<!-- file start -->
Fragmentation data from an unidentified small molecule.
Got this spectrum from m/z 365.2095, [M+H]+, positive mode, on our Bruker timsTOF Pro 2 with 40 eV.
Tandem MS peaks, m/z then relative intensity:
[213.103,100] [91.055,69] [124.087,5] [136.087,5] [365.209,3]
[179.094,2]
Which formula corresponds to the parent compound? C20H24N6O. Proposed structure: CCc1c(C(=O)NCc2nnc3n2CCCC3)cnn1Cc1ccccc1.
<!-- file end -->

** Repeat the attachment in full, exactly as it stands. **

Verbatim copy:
Fragmentation data from an unidentified small molecule.
Got this spectrum from m/z 365.2095, [M+H]+, positive mode, on our Bruker timsTOF Pro 2 with 40 eV.
Tandem MS peaks, m/z then relative intensity:
[213.103,100] [91.055,69] [124.087,5] [136.087,5] [365.209,3]
[179.094,2]
Which formula corresponds to the parent compound? C20H24N6O. Proposed structure: CCc1c(C(=O)NCc2nnc3n2CCCC3)cnn1Cc1ccccc1.